Ben Nadel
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Ben Nadel at Scotch On The Rock (SOTR) 2010 (London) with: Kev McCabe
Ben Nadel at Scotch On The Rock (SOTR) 2010 (London) with: Kev McCabe@bigmadkev )

Using Animation Callbacks When Animation Transitions Are Interrupted In Angular 2.4.4

By Ben Nadel on

The other day, I was working on an Angular 2 component that implemented an animation that could be interrupted by a subsequent state change. If the animation was allowed to complete naturally, everything worked fine. But, in the case that the animation was interrupted, I started getting change detection errors regarding the animation's trigger state:

Expression has changed after it was checked. Previous value: 'blue'. Current value: 'none'.

After debugging the problem, I realized that the issue was in my animation's "done" callback. Not only did the callback get invoked more than I realized it would, the callback "$event" didn't always line up with the current state of the component. Once I understood what was going on, it was easy to fix; but, it seemed like something worth exploring.


 
 
 

 
 
 
 
 

Run this demo in my JavaScript Demos project on GitHub.

To explore the "done" callback for Angular 2 animations, I've created a simple demo that has a box that can transition to one of three states:

  • none (the default state)
  • red
  • blue

The box always starts and ends in the "none" state. If it transitions from the "none" state to the "red" or "blue" states, I want it to immediately transition back to the "none" state once the animation is complete. As a user, you can trigger the "none => red" transition by clicking on the box. And, if you click on the box while the "none => red" transition is still active, it will switch over to the "red => blue" transition.

In order to get the box to always return to the "none" state, I have to hook into the animation's "done" callback, where I can explicitly set the trigger state back to "none" (after it has been "red" or "blue"). The problem with this is that "done" callback is invoked whenever a transition ends, even if the "overall animation" is still running. This means that if I initiate a "none => red" transition and then interrupted it, triggering a "red => blue" transition, I get the following sequence of events:

  • Click box while trigger state is "none".
  • Change trigger state to "red".
  • Start transition "none => red".
  • Click box while trigger state is "red" (ie, mid-transition).
  • Change trigger state to "blue".
  • Angular invokes "done" callback for "none => red" transition.
  • Start transition "red => blue".
  • Angular invokes "done" callback for "red => blue" transition.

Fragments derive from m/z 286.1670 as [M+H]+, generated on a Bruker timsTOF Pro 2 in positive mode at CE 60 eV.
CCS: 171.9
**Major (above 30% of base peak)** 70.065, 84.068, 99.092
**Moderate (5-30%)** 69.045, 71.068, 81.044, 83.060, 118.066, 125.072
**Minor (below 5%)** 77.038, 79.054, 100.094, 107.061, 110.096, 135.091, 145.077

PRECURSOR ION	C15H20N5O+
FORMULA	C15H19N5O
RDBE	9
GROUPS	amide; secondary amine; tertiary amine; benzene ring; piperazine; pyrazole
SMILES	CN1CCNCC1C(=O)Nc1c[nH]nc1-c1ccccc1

As you can see, the animation trigger's "done" callback is invoked twice, once for the interrupted transition and once for the final transition. Because of this, I can't blindly reset the trigger state in the "done" callback. Doing so would break the change detection workflow:

  • Click box to change trigger state from "red" to "blue" -> Initiates change detection.
  • Change detection kills current transition, calls "done" callback.
  • Callback blindly sets trigger state back to "none".

... which is where we would get the Angular 2 error change detection error:

Expression has changed after it was checked. Previous value: 'blue'. Current value: 'none'.

To get around this, we have to add some logic to our animation's "done" callback that only sets the trigger state back to the default state - "none" - if the callback wasn't invoked as part of an interrupted transition. And, to do this, we have to compare the callback event to the current state of the component.

If you look at the sequence of events above, you can see that we change the state of the component first, which then implicitly interrupts the active transition. This means that in the case of an interrupted transition, the "done" event's "toState" will not match the current trigger state. As such, we can be sure to only revert the trigger state back to the default state - "none" - in the case where the callback's "toState" matches the component's current state, indicating a "completed" transition.

Let's take a look at the code. In this case, the animation's "done" callback is the public component method, handleDone():

  • // Import the core angular services.
  • import { animate } from "@angular/core";
  • import { AnimationTransitionEvent } from "@angular/core";
  • import { Component } from "@angular/core";
  • import { state } from "@angular/core";
  • import { style } from "@angular/core";
  • import { transition } from "@angular/core";
  • import { trigger } from "@angular/core";
  •  
  • @Component({
  • moduleId: module.id,
  • selector: "my-app",
  • animations: [
  • trigger(
  • "thing",
  • [
  • state(
  • "none",
  • style({
  • backgroundColor: "white",
  • color: "black"
  • })
  • ),
  • state(
  • "red",
  • style({
  • backgroundColor: "red",
  • color: "white"
  • })
  • ),
  • state(
  • "blue",
  • style({
  • backgroundColor: "blue",
  • color: "white"
  • })
  • ),
  • transition( "none => red", animate( "2000ms ease-in-out" ) ),